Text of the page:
When a director gives you licence to explore the role without necessarily just responding to the musical gesture it can be hugely liberating. Chris Alden’s 2011 production at ENO did just that [Davies pictured below by Alastair Muir with Anna Christy as Tytania]. Like it or loathe it, the school setting in which Oberon was characterised as the type of master with slightly too much interest in the boys’ development imposed a new colour to the music that I hadn’t heard before and that perhaps was only possible by coming at the opera from a new dramatic perspective. The claustrophobia of academic corridors and all-pervading hierarchy within a school lent the score a darkness and sense of doom that I had only heard explicitly in the second half of Britten’s last opera Death in Venice.  The reaction was mixed. Inevitably many complaints were that it would have "upset Ben". I wanted to holler back, "What about Shakespeare?!"ENO Midsummer Night's Dream
 We are as performers, actors and directors subservient to the composer, but that does not mean that every composer discourages experimentation and interpretation and at this time opera houses across the world are enjoying productions from directors who are not afraid to approach major works armed to the teeth with the tools and traits of straight theatre.

But is there a halfway house? Did Deller and Britten actually hit upon something that was limiting and yet radical which we should celebrate for its naked simplicity? This would in turn allow the theatre of the mind, the most powerful tool at a singer’s disposal to be the driving energy force behind the text, music and their delivery. Surely in playing Shakespeare any singer would heed the advice of Hamlet to the players: "Speak the speech, I pray you, as I pronounced it to you, trippingly on the tongue […] Nor do not saw the air too much with your hand  […] suit the action to the word, the word to the action."

In Netia Jones’ new production at Snape I have found myself having to rethink the physicality of Oberon. Netia finds the malevolence in Oberon through the calculated and protracted movement he makes. Make fast or jerky reactions and he loses that power and she argues he becomes more human. I have found that in obeying this as best I can the onus then falls more squarely on me to use the Shakespearean text than react to Britten’s music. In turn I need to up the stakes of the textual meaning and delivery to compensate for the theatrical urge to be "natural" or "real" A great deal of what we are doing on stage is enhanced by Jones’ alluring and beguiling projections that lie over us like the very veil of sleep so central to the play; thus we are not fully aware of the stage picture that the audience will enjoy. It’s a lesson in trusting a director and having faith in an other’s vision. Moreover, it reinstalls faith in the Britten/Deller concoction.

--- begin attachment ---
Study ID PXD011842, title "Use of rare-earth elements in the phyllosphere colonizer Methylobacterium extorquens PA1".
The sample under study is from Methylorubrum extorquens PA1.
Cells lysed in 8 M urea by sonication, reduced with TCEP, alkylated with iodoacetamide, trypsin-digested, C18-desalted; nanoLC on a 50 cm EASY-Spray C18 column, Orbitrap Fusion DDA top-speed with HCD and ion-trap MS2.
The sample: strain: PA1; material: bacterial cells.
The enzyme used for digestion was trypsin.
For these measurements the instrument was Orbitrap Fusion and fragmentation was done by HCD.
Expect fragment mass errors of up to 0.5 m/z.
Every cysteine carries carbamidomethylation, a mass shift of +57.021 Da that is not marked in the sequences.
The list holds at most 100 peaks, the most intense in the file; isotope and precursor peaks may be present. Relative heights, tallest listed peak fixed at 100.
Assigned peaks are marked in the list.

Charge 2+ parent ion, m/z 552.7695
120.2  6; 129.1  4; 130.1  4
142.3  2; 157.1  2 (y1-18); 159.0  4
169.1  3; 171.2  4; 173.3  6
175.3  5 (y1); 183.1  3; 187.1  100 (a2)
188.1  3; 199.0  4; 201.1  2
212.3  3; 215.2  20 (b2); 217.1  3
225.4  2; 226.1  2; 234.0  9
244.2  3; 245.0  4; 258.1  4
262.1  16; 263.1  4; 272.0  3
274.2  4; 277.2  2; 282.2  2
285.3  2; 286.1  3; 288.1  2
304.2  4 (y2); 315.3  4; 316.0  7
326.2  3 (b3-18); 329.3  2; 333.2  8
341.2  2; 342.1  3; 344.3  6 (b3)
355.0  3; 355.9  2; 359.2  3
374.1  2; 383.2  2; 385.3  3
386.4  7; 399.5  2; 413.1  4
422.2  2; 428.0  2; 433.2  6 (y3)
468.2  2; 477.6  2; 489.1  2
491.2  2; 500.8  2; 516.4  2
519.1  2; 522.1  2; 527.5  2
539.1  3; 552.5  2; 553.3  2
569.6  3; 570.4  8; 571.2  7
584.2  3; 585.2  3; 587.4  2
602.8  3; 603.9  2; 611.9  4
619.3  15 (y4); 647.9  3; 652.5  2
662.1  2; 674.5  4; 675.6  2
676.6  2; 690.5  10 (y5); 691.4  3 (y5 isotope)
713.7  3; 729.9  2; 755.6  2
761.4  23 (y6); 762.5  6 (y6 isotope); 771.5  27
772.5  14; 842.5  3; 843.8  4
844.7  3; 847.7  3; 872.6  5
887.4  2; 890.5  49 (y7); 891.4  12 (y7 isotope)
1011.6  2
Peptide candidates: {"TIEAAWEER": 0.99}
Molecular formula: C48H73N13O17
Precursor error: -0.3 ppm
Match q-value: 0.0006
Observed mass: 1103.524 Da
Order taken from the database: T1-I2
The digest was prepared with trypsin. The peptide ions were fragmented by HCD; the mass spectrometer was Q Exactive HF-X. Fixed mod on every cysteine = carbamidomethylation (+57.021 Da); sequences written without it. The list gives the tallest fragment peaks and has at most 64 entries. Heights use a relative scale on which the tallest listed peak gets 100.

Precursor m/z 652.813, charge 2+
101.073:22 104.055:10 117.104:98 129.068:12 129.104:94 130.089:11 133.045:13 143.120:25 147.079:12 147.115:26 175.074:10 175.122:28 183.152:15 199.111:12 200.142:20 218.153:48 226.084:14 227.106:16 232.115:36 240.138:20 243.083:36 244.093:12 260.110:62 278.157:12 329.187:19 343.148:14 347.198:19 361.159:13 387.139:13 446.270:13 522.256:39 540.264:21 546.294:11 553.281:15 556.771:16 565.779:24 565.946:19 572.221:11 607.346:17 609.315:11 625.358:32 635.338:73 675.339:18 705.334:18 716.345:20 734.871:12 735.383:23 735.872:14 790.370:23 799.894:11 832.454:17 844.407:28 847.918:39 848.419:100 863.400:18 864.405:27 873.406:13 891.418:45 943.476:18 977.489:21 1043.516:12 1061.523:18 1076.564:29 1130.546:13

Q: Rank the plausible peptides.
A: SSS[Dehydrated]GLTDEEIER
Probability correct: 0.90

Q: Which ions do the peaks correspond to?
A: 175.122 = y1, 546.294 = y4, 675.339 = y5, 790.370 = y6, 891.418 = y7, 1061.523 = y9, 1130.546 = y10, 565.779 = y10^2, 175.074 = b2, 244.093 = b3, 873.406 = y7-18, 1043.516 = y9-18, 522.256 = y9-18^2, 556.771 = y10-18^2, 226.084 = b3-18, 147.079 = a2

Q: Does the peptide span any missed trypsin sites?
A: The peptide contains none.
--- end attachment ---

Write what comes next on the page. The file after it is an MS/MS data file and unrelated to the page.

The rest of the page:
Britten recording of A Midsummer Night's DreamFor after Deller there came a succession of odd choices; a tenor sang the role at the German premier in 1961, later at the Komische Oper Oberon was given to a bass and at the Russian premiere in 1965 it was sung by mezzo-soprano Elena Obraztsova. None of these had anything to do with Britten. Whilst an American countertenor, the late Russell Oberlin, sang the role in the meantime at Covent Garden it was to Deller that the composer returned in the 1966 Decca recording. Clearly it was, until the following year, Alfred Deller and his unique voice on which Britten was stuck. I don’t believe therefore that we should in anyway downplay the awkwardness of the 1960 premiere; it should rather be celebrated as a necessarily difficult birth. Instead of thinking of Deller as a paranoid actor and Britten as a charitable composer, I’d like to argue that the whole is very much greater than the sum of its parts. Oberon in Britten’s Dream is evidence of this synergy.

The list of countertenors since Deller to have sung and played Oberon is growing ever larger; James Bowman, Michael Chance, Robin Blaze, Brian Asawa, David Daniels, Larry Zazzo, Bejun Mehta, Tim Mead and James Laing to name but a handful. Every one of them has brought his own personality and vocal ability to bear and each performance differs because of this. Certainly without Oberon who is to say what direction the countertenor voice would have headed?

In the 18th century the castrati were easily replaced by women and later on such heroic roles became the property of tenors and baritones. The countertenor, without Britten, was looking at a future of lute songs and the occasional oratorio. Therefore the presence of Deller vibrates through every note of Oberon’s music. The sense of his unique voice and artistry pervades each utterance. The very fact that there is a sense of limitation and concentrated minimalism to Oberon is the very thing that makes it such a challenge. The challenge is to make something of not very much and to make not very much of the challenge. In doing so we will always get closer to what Britten heard. Never before has the phrase "less is more" chimed with such harmony. I look forward to this challenge being met by countertenors for at least another 50 years.